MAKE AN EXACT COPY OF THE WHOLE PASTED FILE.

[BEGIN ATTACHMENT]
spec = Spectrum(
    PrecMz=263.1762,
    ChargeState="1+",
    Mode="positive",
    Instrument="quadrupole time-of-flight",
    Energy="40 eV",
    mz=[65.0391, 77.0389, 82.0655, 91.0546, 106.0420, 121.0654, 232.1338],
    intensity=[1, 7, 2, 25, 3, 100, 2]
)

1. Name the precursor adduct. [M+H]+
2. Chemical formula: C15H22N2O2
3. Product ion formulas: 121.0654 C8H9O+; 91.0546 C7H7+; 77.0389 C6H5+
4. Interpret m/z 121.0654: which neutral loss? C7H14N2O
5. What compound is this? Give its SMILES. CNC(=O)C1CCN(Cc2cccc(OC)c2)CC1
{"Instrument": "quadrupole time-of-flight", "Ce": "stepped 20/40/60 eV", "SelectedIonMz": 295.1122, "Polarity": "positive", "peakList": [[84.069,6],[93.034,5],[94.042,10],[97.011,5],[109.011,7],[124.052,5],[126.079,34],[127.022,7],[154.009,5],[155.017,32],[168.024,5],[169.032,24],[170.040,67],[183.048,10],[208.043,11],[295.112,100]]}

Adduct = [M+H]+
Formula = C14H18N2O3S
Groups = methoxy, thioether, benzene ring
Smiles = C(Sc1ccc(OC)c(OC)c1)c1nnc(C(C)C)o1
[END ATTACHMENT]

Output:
spec = Spectrum(
    PrecMz=263.1762,
    ChargeState="1+",
    Mode="positive",
    Instrument="quadrupole time-of-flight",
    Energy="40 eV",
    mz=[65.0391, 77.0389, 82.0655, 91.0546, 106.0420, 121.0654, 232.1338],
    intensity=[1, 7, 2, 25, 3, 100, 2]
)

1. Name the precursor adduct. [M+H]+
2. Chemical formula: C15H22N2O2
3. Product ion formulas: 121.0654 C8H9O+; 91.0546 C7H7+; 77.0389 C6H5+
4. Interpret m/z 121.0654: which neutral loss? C7H14N2O
5. What compound is this? Give its SMILES. CNC(=O)C1CCN(Cc2cccc(OC)c2)CC1
{"Instrument": "quadrupole time-of-flight", "Ce": "stepped 20/40/60 eV", "SelectedIonMz": 295.1122, "Polarity": "positive", "peakList": [[84.069,6],[93.034,5],[94.042,10],[97.011,5],[109.011,7],[124.052,5],[126.079,34],[127.022,7],[154.009,5],[155.017,32],[168.024,5],[169.032,24],[170.040,67],[183.048,10],[208.043,11],[295.112,100]]}

Adduct = [M+H]+
Formula = C14H18N2O3S
Groups = methoxy, thioether, benzene ring
Smiles = C(Sc1ccc(OC)c(OC)c1)c1nnc(C(C)C)o1